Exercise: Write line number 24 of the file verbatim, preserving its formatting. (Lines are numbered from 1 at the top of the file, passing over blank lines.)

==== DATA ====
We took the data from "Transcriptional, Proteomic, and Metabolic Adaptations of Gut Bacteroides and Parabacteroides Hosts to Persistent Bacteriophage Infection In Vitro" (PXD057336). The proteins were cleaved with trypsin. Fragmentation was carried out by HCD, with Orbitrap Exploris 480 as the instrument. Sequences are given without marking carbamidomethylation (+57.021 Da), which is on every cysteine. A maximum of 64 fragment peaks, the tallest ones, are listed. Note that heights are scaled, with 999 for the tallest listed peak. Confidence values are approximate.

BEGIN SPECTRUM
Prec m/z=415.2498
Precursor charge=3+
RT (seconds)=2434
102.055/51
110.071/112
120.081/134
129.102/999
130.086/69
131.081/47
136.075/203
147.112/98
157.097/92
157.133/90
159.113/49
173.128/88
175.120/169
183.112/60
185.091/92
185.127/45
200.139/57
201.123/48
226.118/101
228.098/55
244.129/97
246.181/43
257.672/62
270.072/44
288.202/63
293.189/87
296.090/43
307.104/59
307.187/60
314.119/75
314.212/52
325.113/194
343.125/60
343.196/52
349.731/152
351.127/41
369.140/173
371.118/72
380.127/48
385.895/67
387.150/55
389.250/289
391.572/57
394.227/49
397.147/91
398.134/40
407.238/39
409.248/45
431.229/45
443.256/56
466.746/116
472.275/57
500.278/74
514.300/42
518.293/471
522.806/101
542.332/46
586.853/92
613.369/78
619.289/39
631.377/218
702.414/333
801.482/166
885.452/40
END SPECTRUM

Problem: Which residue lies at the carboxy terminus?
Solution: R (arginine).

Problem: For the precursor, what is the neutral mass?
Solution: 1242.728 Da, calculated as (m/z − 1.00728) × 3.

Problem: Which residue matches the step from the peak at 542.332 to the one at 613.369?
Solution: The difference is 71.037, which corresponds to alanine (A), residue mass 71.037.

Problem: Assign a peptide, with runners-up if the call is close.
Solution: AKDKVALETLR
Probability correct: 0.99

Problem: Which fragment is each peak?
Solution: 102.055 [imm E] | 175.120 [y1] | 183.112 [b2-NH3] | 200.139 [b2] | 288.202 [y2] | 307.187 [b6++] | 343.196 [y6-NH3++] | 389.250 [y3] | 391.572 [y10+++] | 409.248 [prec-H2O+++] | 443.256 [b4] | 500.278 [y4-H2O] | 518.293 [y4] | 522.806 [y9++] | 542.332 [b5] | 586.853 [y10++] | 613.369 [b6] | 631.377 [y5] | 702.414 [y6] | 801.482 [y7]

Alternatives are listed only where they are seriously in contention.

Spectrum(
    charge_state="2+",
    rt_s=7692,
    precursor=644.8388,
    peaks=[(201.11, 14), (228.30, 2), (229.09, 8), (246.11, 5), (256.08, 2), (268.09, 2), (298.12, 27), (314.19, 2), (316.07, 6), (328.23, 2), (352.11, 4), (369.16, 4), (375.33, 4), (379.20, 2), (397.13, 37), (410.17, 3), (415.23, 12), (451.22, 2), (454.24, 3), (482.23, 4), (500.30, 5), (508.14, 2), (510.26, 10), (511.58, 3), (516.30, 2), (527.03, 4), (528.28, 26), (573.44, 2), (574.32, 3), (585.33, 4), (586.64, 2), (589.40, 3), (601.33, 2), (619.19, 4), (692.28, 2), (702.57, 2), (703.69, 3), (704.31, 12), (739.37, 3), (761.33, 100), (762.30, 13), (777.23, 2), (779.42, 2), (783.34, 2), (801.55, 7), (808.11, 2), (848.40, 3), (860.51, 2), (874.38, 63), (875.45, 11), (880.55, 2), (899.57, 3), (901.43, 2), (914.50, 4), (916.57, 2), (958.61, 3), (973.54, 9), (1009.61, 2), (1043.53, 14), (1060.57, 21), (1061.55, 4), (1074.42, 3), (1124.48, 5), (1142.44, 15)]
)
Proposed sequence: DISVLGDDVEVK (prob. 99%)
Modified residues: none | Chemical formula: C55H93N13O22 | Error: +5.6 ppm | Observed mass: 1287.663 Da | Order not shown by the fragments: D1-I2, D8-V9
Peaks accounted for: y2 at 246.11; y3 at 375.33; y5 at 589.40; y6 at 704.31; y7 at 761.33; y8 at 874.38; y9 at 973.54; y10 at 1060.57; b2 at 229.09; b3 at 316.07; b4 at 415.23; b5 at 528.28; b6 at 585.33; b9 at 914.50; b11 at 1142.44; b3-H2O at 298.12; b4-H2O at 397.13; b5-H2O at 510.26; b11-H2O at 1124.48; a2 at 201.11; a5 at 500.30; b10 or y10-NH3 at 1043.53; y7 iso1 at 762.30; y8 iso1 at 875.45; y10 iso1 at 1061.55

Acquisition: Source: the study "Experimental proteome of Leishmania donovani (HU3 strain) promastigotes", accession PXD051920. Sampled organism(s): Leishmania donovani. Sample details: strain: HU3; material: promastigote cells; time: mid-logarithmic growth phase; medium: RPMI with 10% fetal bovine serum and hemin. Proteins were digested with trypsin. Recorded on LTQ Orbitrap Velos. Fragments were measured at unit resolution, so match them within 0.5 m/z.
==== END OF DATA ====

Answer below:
226.118/101